Kerry's testimony reached a national audience, including, we now know from once-secret White House tapes, the president himself, who brought it up with his chief of staff Bob Haldeman. Here is an excerpt from a tape recorded on April 23, 1971, the day after Kerrys Senate testimony:
Nixon: Apparently, this fellow, uh, that they put in the front row, is that what you say, the front [unintelligible] the real stars Kerry.
Haldeman: Kerry. He is, he did a hell of a great job on the, uh --
Nixon: He was extremely effective.
And Haldeman concluded: I think youll find Kerry running for political office.
Extended excerpts from the Nixon White House tapes
Kerry ended his week in Washington with a speech to a huge anti-war rally at the U.S. Capitol, again pointing the finger at the Nixon administration for its conduct of the war, and its reaction to the veterans protests. This is a government that cares more about the legality of where men sleep than the legality of where we drop bombs and why men die, Kerry declared.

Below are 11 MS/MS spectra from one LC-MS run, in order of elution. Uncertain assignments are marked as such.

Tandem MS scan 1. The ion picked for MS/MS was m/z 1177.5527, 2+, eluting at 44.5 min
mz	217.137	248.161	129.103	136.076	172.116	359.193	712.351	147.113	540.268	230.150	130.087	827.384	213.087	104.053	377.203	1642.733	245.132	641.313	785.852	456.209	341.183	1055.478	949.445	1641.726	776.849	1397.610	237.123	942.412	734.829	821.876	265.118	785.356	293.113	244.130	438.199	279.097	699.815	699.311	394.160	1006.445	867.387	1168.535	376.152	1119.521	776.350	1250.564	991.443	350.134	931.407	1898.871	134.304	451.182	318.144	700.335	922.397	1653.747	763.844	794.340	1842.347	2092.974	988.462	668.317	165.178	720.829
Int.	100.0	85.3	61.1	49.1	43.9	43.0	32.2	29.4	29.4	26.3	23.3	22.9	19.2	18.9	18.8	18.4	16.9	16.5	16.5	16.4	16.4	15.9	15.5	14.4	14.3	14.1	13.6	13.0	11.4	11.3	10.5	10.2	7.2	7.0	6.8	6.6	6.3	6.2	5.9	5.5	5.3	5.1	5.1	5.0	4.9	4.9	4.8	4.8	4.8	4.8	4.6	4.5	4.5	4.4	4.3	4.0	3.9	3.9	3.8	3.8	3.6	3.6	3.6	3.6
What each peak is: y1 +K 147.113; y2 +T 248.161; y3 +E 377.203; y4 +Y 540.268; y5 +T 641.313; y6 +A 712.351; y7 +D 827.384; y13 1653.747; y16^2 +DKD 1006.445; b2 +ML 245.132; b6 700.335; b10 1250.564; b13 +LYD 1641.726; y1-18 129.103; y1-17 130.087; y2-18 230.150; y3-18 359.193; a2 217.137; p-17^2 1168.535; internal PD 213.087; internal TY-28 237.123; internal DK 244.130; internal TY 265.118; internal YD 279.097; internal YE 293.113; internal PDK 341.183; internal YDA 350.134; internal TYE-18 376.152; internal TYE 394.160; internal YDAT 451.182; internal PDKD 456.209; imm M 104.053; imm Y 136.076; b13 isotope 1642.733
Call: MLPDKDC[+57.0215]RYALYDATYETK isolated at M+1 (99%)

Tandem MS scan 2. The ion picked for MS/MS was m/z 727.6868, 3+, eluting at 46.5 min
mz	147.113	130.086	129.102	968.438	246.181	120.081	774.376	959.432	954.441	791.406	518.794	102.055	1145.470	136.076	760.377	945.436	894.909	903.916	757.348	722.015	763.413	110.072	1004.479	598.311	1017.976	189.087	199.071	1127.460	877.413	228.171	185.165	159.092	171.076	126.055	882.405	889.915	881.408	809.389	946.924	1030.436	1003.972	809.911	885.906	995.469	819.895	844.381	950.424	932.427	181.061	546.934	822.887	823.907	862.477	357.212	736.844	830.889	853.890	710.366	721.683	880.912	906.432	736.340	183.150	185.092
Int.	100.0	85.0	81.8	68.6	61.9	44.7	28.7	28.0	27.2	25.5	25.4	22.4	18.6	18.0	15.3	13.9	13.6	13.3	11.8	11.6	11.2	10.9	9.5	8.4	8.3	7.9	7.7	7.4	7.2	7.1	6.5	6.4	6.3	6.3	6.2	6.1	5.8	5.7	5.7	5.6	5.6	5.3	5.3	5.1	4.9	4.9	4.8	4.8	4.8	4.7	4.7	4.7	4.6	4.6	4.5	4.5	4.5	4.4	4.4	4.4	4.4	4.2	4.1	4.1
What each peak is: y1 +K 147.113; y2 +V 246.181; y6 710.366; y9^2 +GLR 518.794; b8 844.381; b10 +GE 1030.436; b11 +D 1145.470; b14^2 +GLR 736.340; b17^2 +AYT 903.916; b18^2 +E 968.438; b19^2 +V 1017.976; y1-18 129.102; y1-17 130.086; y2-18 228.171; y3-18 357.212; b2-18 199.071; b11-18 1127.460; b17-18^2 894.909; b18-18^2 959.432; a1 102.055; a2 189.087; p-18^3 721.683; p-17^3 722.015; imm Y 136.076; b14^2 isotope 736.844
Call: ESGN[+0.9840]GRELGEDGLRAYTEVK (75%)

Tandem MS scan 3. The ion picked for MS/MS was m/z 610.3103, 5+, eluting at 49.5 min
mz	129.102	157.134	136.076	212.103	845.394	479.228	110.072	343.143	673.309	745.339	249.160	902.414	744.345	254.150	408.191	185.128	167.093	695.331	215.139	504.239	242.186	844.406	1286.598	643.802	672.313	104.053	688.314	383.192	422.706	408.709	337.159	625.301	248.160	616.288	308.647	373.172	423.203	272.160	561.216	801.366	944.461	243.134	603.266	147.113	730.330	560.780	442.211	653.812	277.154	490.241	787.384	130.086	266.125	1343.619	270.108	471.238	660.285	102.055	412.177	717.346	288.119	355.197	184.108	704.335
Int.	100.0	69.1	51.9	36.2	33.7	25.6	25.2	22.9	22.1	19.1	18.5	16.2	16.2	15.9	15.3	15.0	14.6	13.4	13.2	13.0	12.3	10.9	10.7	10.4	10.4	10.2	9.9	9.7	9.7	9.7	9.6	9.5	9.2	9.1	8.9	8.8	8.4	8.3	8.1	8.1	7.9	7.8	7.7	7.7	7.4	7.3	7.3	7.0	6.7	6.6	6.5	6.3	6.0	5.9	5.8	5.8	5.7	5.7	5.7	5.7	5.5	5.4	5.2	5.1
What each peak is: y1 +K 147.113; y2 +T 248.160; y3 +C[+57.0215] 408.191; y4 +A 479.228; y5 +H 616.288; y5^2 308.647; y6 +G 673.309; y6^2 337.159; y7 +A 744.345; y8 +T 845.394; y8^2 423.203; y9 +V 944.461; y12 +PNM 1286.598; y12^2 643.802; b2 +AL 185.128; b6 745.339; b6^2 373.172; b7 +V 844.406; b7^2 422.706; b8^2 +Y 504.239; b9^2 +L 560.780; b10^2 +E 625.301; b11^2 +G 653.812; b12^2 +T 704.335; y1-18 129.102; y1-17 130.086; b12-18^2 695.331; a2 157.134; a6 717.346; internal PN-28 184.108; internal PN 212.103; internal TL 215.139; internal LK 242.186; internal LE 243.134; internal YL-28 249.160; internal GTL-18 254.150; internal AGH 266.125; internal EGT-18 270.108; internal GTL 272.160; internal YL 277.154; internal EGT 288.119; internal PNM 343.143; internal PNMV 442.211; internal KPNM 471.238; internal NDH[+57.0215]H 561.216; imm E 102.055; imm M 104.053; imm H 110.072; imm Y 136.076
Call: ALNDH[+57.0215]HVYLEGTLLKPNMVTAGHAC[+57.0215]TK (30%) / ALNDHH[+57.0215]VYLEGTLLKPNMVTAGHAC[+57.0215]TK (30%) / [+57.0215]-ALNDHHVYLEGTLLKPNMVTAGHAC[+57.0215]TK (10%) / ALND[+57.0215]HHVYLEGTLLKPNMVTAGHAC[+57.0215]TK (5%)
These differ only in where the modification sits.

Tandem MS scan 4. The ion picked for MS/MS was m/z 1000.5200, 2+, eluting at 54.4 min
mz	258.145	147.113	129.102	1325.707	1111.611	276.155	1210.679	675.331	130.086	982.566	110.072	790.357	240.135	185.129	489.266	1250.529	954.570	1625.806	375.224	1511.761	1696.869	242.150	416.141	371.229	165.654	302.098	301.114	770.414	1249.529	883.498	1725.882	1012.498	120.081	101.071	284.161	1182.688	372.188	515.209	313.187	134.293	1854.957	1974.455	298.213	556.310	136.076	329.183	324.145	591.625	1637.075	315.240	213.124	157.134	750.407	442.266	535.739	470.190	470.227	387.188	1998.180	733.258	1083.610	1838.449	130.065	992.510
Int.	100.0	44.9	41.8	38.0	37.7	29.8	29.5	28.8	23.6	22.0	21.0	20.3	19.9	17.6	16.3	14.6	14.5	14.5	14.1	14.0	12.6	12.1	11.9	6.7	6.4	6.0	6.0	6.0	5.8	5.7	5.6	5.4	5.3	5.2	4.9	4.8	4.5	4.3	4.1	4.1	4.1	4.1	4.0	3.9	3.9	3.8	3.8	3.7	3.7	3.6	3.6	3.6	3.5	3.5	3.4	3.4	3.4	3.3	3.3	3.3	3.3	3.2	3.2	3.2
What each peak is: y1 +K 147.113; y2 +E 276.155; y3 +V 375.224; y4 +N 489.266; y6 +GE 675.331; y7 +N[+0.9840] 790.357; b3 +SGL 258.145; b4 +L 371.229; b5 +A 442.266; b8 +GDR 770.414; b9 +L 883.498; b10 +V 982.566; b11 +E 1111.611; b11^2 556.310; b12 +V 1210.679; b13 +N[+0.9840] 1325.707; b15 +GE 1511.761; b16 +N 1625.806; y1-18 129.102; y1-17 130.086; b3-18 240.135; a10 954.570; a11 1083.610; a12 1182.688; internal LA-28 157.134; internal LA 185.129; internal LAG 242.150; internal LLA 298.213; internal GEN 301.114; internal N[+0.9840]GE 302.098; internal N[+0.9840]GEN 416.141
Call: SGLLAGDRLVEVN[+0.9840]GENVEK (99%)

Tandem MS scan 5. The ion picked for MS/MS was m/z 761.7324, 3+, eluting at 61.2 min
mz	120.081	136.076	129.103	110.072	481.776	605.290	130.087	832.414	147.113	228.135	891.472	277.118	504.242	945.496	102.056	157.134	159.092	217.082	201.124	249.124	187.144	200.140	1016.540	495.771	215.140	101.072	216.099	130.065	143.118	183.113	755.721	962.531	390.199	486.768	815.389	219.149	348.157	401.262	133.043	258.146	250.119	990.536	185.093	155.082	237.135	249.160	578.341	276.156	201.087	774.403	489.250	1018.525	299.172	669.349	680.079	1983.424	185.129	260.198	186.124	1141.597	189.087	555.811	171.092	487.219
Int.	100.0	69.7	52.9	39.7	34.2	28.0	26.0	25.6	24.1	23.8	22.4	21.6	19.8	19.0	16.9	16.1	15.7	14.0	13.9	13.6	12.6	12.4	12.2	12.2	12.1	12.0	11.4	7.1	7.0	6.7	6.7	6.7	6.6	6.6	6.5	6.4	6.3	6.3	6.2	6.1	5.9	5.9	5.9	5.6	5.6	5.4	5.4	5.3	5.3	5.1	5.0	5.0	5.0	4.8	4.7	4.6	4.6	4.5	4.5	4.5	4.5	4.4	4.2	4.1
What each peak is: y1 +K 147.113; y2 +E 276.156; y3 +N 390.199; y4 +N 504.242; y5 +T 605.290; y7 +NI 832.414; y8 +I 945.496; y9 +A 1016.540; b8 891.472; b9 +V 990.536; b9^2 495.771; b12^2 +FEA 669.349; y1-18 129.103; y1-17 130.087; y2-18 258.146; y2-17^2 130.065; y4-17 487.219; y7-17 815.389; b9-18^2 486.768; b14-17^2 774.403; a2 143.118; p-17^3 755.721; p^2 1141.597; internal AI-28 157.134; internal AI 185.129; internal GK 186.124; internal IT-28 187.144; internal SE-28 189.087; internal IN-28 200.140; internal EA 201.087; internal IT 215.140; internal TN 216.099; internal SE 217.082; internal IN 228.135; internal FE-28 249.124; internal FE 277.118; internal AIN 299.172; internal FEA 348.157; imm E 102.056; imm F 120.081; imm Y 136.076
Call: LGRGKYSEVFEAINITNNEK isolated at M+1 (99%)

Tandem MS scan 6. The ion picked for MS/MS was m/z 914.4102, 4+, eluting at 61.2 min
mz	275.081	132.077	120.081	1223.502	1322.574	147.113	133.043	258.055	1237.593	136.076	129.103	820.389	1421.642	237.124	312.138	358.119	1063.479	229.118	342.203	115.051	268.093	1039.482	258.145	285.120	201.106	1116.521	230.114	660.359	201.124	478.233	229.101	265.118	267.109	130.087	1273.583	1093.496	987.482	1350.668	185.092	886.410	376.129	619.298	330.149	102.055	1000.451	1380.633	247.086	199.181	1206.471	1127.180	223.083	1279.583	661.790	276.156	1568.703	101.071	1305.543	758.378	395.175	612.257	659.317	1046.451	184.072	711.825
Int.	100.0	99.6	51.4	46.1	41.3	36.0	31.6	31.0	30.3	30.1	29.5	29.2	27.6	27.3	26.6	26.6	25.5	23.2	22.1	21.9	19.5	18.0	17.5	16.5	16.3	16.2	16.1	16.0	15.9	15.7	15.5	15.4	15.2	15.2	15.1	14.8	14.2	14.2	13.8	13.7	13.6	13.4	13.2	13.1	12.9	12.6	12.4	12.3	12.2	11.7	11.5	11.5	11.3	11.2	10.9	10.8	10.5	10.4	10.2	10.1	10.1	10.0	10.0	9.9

The Nixon White House saw Kerry as a threat, and set out to discredit him and infiltrate his organization. The week after the protest rally, Nixon is heard discussing Kerry with White House aide Charles Colson:
Colson: This fellow Kerry that they had on last week --
Colson: -- hell, he turns out to be, uh, really quite a phony.
Nixon: Well, he is sort of a phony, isn't he?
Colson: Well, he stayed, when he was here --
Nixon: Stayed out in Georgetown, yeah. 
Colson: -- was out at the best restaurants every night and, uh --
Colson: -- you know, he's just, the complete opportunist.
Nixon: A racket, sure. 
Colson: Well keep hitting him, Mr. President.
Colson was Nixons point man against Kerry, and he found a weapon in another veteran: John ONeill. He was a spokesman for Vietnam Veterans for a Just Peace, which backed Nixon administration policy in Vietnam, and in turn was supported by the White House.
Fresh out of the Navy like Kerry, ONeill was angry at Kerry for saying U.S. servicemen in Vietnam routinely committed war crimes. The weekend before the Washington protests, Kerry made the accusations on NBCs Meet the Press, saying, I committed the same kind of atrocities as thousands of other soldiers have committed, in that I took part in shootings in free fire zones. And, Kerry claimed, I took part in search and destroy missions, in the burning of villages. All this is contrary to the laws of warfare.
John ONeill hit back at Kerry with administration-orchestrated press appearances of his own, including a news conference that June. ONeill asked rhetorically, Shall Mr. Kerry and his little group of one thousand or twelve thousand embittered men be allowed to represent their views as that of all veterans, because they can appear on every news program? I hope not, for the countrys sake.